Everyone puts together Top Ten lists, right? I put together both a Top and a Bottom Ten, and here’s why: I consider any Top Ten put together by an individual to be entirely subjective. These aren’t necessarily the “best;” they’re just the books that I loved best during a particular calendar year. How could they possibly be the “best,” given all of the books that I didn’t read? No one person can possibly compile a definitive list.
That’s why I am comfortable compiling a Bottom Ten list, too. I am not claiming that those books are in any way the “worst.” They are just the books that didn’t work for me, and I try hard to give reasons why, not just nastiness. I think it would be interesting and instructive if more critics and book reviewers took the time to do this, to show us how and why books fail in a civilized manner.
A few notes on why it’s particularly difficult to come up with a Bottom Ten list: First, I read a lot, but I choose my books carefully. After two decades in the book business, I know a lot about my own taste; I don’t read tons of books I dislike, and very few that I out and out loathe. Second, I will not put a debut novel on this list, or a book by an author who is a friend (although, friends, I love your books, each and every one!). One last procedural note: It should be obvious, but these are in alpha order by author, no other rank implied.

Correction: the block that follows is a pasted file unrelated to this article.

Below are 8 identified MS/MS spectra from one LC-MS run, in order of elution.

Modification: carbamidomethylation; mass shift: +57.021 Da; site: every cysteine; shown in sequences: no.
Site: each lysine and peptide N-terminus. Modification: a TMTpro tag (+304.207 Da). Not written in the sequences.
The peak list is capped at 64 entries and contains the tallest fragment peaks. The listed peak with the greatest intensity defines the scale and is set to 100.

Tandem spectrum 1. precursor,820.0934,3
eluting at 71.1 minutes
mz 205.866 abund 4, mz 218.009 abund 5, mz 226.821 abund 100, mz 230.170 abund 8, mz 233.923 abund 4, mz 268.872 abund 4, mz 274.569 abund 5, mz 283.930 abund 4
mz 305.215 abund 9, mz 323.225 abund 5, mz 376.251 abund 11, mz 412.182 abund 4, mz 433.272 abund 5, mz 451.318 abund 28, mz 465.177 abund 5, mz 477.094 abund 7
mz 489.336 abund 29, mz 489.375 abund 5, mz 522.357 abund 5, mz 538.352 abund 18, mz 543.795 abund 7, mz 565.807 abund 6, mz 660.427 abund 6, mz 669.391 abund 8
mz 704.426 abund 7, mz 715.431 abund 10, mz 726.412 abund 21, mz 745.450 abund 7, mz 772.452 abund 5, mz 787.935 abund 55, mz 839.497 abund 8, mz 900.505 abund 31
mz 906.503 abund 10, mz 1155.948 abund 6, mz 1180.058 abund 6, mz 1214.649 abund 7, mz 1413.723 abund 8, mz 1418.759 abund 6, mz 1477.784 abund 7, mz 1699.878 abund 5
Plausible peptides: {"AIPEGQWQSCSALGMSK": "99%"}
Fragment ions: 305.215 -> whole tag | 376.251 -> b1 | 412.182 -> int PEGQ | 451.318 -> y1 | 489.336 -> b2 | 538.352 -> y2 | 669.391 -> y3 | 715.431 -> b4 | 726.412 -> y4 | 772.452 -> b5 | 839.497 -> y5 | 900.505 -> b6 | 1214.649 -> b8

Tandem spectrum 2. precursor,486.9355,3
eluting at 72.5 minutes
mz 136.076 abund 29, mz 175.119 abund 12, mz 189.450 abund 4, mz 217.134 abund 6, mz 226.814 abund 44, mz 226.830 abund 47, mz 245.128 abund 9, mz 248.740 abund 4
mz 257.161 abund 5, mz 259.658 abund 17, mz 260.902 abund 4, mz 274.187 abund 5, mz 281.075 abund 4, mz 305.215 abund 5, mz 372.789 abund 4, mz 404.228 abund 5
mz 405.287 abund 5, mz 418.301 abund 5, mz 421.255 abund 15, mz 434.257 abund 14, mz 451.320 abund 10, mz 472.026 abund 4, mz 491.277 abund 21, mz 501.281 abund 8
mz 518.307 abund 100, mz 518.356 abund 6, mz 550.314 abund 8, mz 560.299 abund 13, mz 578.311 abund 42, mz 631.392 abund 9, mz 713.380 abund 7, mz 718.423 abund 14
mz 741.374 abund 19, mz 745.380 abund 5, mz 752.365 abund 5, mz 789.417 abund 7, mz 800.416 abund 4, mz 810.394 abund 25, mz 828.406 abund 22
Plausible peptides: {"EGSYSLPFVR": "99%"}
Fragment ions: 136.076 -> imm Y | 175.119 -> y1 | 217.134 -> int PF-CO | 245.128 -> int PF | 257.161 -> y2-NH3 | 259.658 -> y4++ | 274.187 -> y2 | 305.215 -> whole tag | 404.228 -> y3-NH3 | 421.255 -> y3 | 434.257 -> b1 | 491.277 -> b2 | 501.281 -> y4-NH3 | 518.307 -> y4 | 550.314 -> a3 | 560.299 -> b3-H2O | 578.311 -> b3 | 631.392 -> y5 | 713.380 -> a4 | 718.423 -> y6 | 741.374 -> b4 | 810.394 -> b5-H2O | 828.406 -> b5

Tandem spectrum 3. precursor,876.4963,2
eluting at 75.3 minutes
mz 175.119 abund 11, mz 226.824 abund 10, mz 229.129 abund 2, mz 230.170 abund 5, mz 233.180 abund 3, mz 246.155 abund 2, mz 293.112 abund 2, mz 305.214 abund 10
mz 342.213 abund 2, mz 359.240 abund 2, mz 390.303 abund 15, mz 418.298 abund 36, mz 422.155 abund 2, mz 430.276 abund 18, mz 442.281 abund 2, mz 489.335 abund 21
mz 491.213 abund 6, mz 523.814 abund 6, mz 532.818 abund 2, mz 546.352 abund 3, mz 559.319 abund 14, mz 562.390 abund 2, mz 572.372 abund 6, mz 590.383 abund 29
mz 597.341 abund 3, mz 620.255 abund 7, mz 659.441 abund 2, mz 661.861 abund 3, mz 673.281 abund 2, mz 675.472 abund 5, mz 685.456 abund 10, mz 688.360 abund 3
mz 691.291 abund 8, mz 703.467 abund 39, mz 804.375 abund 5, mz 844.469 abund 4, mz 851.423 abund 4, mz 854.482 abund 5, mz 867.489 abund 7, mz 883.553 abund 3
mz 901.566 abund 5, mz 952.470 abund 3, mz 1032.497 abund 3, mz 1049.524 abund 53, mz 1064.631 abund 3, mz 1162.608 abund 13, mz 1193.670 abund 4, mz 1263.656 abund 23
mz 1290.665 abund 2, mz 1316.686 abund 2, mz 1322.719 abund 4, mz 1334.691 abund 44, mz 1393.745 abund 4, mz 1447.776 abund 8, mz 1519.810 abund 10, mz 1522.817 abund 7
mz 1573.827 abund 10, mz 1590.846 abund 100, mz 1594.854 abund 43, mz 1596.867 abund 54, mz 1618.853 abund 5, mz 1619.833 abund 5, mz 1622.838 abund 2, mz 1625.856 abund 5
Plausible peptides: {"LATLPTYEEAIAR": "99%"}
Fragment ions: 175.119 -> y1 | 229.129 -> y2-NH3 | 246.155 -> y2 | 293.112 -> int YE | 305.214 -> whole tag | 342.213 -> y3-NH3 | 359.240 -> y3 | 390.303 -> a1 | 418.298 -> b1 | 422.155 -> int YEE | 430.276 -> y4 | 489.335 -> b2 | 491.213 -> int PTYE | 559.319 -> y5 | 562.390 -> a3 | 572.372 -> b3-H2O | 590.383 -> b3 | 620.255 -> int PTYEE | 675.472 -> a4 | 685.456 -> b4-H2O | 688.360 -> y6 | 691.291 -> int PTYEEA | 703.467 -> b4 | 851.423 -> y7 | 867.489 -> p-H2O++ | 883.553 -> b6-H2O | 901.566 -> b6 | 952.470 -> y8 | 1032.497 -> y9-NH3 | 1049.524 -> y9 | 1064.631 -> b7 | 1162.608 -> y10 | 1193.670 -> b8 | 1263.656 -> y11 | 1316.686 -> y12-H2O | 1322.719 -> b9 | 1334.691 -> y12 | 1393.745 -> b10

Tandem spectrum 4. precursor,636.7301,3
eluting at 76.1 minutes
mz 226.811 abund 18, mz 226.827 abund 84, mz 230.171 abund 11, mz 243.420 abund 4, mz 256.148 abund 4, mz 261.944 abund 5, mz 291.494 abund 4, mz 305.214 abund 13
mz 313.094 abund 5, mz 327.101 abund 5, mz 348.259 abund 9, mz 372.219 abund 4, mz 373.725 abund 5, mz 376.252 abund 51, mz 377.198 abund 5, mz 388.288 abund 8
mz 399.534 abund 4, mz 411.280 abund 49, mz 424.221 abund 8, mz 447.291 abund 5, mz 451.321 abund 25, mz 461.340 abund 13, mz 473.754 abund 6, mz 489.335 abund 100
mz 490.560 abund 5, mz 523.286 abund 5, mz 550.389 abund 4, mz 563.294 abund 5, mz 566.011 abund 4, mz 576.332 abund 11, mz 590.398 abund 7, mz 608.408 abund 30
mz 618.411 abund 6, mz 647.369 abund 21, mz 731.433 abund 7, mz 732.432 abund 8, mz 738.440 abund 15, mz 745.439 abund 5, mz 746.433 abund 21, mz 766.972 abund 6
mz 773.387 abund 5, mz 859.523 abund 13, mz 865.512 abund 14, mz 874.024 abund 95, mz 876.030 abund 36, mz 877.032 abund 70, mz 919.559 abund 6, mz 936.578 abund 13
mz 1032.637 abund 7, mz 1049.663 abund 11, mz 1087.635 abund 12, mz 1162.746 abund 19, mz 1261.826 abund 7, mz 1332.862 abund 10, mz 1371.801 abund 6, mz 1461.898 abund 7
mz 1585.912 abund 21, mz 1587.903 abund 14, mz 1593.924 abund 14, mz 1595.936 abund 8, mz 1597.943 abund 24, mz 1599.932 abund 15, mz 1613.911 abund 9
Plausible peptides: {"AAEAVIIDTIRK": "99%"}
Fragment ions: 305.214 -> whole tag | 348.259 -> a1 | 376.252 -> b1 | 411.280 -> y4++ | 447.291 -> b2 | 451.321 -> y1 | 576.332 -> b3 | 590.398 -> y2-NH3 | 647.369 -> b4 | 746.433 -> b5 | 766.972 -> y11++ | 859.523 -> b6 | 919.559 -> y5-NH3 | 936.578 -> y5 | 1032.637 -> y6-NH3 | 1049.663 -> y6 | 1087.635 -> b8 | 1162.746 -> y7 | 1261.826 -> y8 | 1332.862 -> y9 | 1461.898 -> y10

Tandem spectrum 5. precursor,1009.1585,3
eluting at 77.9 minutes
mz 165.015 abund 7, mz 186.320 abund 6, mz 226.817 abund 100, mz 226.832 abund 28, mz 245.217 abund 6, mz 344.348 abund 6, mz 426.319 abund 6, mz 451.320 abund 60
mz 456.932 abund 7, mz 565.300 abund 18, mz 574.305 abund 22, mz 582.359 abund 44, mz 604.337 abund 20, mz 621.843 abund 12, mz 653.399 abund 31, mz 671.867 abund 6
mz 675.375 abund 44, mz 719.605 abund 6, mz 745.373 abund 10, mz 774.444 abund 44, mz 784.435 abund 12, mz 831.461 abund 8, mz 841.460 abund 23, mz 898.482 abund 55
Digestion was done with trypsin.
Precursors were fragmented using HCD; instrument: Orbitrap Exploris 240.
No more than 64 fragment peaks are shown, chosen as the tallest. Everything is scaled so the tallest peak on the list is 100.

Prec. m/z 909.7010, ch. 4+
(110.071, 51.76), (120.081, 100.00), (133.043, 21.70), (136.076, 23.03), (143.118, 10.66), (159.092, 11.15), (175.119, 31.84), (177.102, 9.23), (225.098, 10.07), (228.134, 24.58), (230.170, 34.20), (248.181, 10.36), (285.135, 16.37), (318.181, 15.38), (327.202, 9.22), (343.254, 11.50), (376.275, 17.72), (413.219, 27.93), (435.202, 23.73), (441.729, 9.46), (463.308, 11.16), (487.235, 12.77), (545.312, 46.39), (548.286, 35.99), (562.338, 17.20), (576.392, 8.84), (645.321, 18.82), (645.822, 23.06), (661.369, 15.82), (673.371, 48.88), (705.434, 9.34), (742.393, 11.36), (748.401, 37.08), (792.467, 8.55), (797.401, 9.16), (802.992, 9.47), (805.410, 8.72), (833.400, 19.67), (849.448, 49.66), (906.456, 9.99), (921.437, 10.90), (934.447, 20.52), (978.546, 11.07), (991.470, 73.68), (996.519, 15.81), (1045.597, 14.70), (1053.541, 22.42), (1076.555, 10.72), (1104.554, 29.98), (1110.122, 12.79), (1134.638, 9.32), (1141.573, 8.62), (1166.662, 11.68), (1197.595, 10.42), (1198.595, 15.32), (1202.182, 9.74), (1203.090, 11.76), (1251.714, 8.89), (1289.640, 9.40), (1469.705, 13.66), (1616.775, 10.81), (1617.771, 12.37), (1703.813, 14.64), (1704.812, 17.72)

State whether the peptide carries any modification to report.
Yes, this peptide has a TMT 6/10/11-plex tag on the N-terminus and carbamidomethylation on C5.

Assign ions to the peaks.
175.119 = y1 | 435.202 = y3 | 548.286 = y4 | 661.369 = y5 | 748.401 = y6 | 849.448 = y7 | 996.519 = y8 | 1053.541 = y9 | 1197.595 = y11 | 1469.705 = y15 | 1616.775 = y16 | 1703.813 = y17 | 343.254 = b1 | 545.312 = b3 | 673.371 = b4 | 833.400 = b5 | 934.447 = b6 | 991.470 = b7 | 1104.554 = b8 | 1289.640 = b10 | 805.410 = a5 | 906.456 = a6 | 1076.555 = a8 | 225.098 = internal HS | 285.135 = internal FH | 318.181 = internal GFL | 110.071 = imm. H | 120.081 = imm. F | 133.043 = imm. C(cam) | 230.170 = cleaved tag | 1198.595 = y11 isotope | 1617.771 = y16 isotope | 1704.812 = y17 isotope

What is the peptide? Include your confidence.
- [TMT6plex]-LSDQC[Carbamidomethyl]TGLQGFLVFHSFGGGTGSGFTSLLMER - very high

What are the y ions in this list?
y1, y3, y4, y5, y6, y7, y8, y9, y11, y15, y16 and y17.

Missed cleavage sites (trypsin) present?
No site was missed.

I first published these lists in 2010, and while I compiled them in 2011, did not publish them anywhere. So this counts as the second official iteration (I will have to dig out the first one and re-purpose it, as the site it was written for no longer exists). I intend to keep going.
Arcadia by Lauren Groff (Hyperion Voice, March 2012): The beauty of Lauren Groff’s writing in this rise and fall of a utopian upstate New York commune is matched only by the beauty of her protagonist Bit’s soul. Bit, whose parents help found Arcadia, may have to one day leave this paradise for the cold world–but its lessons, good and bad, stay with him.
May We Be Forgiven by A.M. Homes (Viking, September 2012): Each time I think I’m through with the anti hero, a protagonist like Harold Silver comes along: Completely flawed but also wholly sympathetic, a bumbling everyman for our troubled 21st-century times. Homes covers a lot of ground in this smart, funny, unexpected take on the modern family.